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Jolly: The Audio Guide to Happiness (Part 2)

Though at times it's hard to tell if it's intentional or not, the concept behind Jolly's two-part LP The Audio Guide to Happiness is pretty damn funny. Every now and then, in the brief "Guidances," a clinical, almost robotic voice instructs the listener as to how the music should be experienced; these continue until the fourth "Guidance," the point by which the listener should have achieved "happiness." The techy, emotionally distant aspects of prog—the endless guitar soloing, overly grandiose arrangements, and the overeager Julliard freshman compositional style—are the most frequently publicized, and generically speaking you don't go to prog to have your heartstrings tugged at. For that reason, the though of a prog band collaborating with academics on how to manufacture music designed to psychologically appeal to their audience is perhaps the ultimate nerd joke: if you can't win them over with the music you typically write, use science to fix it!

Fortunately, there's no forced emotion on The Audio Guide to Happiness (Part 2), the followup to 2011's Part One. Part Two carries on in the metallic neo-prog of Part One, though it's much more successful. Like most contemporary prog metal, the record can be called "suite-like" or "labyrinthine" in its composition, but what's remarkable about Jolly's style is their ability to make the whole album feel like one song while retaining the individuality of all the individual tracks. The whole thing flows seamlessly, though it does have a clear division following "Guidance Four." The relatively heavier first half gives way to a much poppier final stretch.

It's in this split that Part Two finds its biggest weakness. After "Guidance Three" re-establishes the therapeutic theme of the LP, "Firewall" kicks things off with gusto. Full of melodic death metal guitar lines and great vocal melodies, "Firewall" is one of the best prog tracks of 2013 thus far, a perfect example of how to balance brutality and beauty. Strangely enough, however, the energy of that track doesn't carry on through the rest of the album; Part Two peaks pretty early. Opportunities like "Dust Nation Bleak"—which kinda pulls of a guitar tone most would ordinarily dismiss as too djent-y—are largely underutilized. While a name like Jolly would seem to suggest that these guys are keen on peppy pop, Jolly the prog metal band are eminently more interesting than Jolly the pop band, and for the rest of the LP it's the latter that starts to edge out the former. Case in point "Lucky," which places a sugar-sweet synth-pop melody atop a matching chunky guitar riff, to a very uneven effect; imagine Carly Rae Jepsen commissioning Killswitch Engage to co-write a song with her and you wouldn't be far off.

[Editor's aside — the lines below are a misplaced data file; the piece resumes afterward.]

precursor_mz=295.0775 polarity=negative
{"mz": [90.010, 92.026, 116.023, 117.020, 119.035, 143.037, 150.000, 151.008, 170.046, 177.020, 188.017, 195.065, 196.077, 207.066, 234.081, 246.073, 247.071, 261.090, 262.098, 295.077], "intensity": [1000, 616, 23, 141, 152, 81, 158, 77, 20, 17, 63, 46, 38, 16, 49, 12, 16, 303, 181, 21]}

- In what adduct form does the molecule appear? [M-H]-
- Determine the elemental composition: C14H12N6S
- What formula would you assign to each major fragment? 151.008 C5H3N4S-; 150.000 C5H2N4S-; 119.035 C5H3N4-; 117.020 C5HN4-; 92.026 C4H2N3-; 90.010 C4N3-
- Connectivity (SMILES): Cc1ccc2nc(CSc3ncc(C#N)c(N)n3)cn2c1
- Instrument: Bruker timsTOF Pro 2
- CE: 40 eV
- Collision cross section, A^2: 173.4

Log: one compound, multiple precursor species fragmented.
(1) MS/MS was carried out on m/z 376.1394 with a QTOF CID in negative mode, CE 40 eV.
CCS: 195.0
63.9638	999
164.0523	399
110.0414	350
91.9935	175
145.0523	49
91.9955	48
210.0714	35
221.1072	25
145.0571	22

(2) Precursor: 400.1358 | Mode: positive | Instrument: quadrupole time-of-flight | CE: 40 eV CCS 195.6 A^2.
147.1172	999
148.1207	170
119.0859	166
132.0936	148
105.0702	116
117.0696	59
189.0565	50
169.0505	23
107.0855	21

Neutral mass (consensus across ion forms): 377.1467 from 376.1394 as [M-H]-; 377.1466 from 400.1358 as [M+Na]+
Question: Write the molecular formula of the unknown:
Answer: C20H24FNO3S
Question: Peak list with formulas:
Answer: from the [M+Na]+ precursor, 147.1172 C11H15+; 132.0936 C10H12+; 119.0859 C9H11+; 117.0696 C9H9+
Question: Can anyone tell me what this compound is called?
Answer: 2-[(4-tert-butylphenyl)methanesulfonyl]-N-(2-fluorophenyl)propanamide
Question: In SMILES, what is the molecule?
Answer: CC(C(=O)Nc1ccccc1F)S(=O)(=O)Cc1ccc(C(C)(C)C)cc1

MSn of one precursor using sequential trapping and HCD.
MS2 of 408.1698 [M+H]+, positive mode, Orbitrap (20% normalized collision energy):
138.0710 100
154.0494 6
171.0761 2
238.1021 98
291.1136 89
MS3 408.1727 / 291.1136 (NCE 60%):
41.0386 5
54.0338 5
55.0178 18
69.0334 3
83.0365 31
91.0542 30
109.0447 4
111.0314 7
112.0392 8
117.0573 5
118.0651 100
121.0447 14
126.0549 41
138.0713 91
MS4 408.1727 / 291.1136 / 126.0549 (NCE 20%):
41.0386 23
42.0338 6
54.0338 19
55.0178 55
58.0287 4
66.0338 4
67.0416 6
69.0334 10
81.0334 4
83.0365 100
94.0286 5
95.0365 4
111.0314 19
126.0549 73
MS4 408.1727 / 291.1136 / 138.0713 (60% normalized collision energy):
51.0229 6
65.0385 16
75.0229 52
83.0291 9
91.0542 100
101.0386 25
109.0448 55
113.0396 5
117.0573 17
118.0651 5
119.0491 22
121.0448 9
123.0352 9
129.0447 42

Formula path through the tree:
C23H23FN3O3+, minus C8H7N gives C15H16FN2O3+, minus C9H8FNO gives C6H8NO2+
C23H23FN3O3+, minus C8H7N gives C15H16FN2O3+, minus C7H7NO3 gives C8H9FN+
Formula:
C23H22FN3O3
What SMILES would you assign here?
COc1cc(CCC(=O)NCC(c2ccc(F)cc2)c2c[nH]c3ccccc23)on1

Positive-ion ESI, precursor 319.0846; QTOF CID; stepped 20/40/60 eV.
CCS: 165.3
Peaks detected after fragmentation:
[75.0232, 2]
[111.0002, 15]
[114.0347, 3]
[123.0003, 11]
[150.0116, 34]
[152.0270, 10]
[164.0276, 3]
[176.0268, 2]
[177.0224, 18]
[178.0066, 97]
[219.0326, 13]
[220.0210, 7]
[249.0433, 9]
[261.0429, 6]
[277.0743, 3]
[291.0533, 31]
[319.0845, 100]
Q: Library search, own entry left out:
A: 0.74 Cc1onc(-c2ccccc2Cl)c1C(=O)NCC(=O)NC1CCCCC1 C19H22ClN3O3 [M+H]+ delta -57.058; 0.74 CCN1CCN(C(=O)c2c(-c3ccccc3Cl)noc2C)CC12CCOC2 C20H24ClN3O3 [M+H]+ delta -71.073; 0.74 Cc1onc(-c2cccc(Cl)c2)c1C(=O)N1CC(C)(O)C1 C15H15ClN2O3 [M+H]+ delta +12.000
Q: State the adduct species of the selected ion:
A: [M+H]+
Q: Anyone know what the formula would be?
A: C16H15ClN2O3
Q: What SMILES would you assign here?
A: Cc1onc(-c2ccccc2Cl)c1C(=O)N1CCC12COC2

There are instances where exceptions to this arise. "You Against the World" is the ballad Dream Theater's "Wither" still wishes it could be, and "While We Slept in Burning Shades" is a solid mid-tempo piece that fittingly winds down the album. In the end the cumbersome balance of metal's crunch and pop's sing-songiness doesn't outweigh the overall strength of The Audio Guide to Happiness (Part 2); maybe it's evidence that the journey to happiness isn't one free of perfections. This is a strong prog record, and it's a sign that Jolly are one of prog's true up-and-coming bands.

Track Listing

01. Guidance Three
02. Firewall
03. You Against the World
04. Aqualand and the 7 Suns
05. Dust Nation Bleak
06. Golden Divide
07. Guidance Four
08. Lucky
09. While We Slept in Burning Shades
10. Despite the Shell
11. As Heard on Tape
12. The Grand Utopia

Added: April 14th 2013
Reviewer: Brice Ezell
Related Link: Band Site
Hits: 4169
Language: english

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Jolly: The Audio Guide to Happiness (Part 2)
Posted by Jeff B, SoT Staff Writer on 2013-04-14 21:08:08
My Score:

New York's Jolly is a band that really popped on my radar after hearing 2011's The Audio Guide to Happiness, Part One, as their unique mix of progressive rock, alternative, metal, and pop sensibility immediately set them apart from other progressive acts I was hearing at the time. Two years later, and Jolly have left me with a similar impression on their second (and final) installment in the series; Jolly conjures a one-of-a-kind atmosphere with their music, and they also posses the compositional and technical finesse to make the unique ambiance of their sound damn enjoyable to listen to. If anyone was unsure how this band was able to capture touring spots with acts like Riverside and Flying Colors, The Audio Guide to Happiness, Part Two provides a sufficient explanation why - a masterful expression of mood, atmosphere, and attention to detail, this is one of 2013's early musical highlights in my mind.